Hybrid work models have become the new norm in the wake of the COVID-19 pandemic, reshaping how we approach productivity and collaboration. As hybrid work models continue to shape the modern workforce, understanding their impact on productivity is paramount. 

Hybrid work models combine remote and in-person work, creating a unique set of challenges, particularly in software development projects. In software development, where the demand for faster, higher-quality output is constant, finding solutions within resource constraints becomes imperative.

Virtual group meeting

“Productivity Paranoia” in Hybrid Work

The impact of hybrid work on productivity has garnered attention in various sectors. In a recent survey conducted by Microsoft involving 20,006 global knowledge workers, a concerning trend emerged. Managers and team leaders expressed “productivity paranoia” with only a mere 12% of respondents indicating full confidence in their team’s productivity within hybrid work settings. This phenomenon underscores the need for a closer examination of productivity in hybrid work scenarios, including those within software engineering education.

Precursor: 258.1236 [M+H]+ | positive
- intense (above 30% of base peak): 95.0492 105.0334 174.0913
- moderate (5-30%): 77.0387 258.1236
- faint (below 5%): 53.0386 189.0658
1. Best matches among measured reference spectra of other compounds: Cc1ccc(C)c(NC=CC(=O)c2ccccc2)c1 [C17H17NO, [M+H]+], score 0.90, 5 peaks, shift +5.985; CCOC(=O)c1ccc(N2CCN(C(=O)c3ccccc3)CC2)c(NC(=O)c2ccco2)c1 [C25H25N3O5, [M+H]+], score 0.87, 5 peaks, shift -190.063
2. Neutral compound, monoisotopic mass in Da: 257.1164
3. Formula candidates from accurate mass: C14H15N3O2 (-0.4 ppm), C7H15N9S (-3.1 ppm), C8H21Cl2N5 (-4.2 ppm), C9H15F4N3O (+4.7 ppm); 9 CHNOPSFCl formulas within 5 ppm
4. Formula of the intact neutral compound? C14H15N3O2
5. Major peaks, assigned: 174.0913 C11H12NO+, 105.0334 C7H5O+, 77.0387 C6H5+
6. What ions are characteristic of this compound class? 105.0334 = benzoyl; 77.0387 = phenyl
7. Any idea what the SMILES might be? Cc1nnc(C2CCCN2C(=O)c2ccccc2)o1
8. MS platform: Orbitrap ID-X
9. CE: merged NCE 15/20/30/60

The Significance for Software Engineering Students

For software engineering students, productivity plays an important role in their academic and future professional success. While productivity has been studied extensively in various contexts, there’s a gap in research specific to software engineering education. To address this, our study [1], conducted in Portugal and Sweden examined the perspectives of seventy-seven software engineering university students. Most of these students, having experienced hybrid work, expressed a preference for continuing this mode of work in future group projects.

Since the majority of software engineering students favor the hybrid work model, our intention is to conduct a more in-depth study. We aim to delve deeper into understanding the specific factors that contribute to perceived productivity in hybrid work environments. This research will explore ways to optimise productivity in this setting, helping students and organisations make the most of the hybrid work mode.

[1] S. Ouhbi and N. Pombo. “Hybrid work provides the best of both worlds” Software Engineering Students’ Perception of Group Work in Different Work Settings. In the 26th International Conference on Interactive Collaborative Learning, ICL 2023, pp 1943-1954.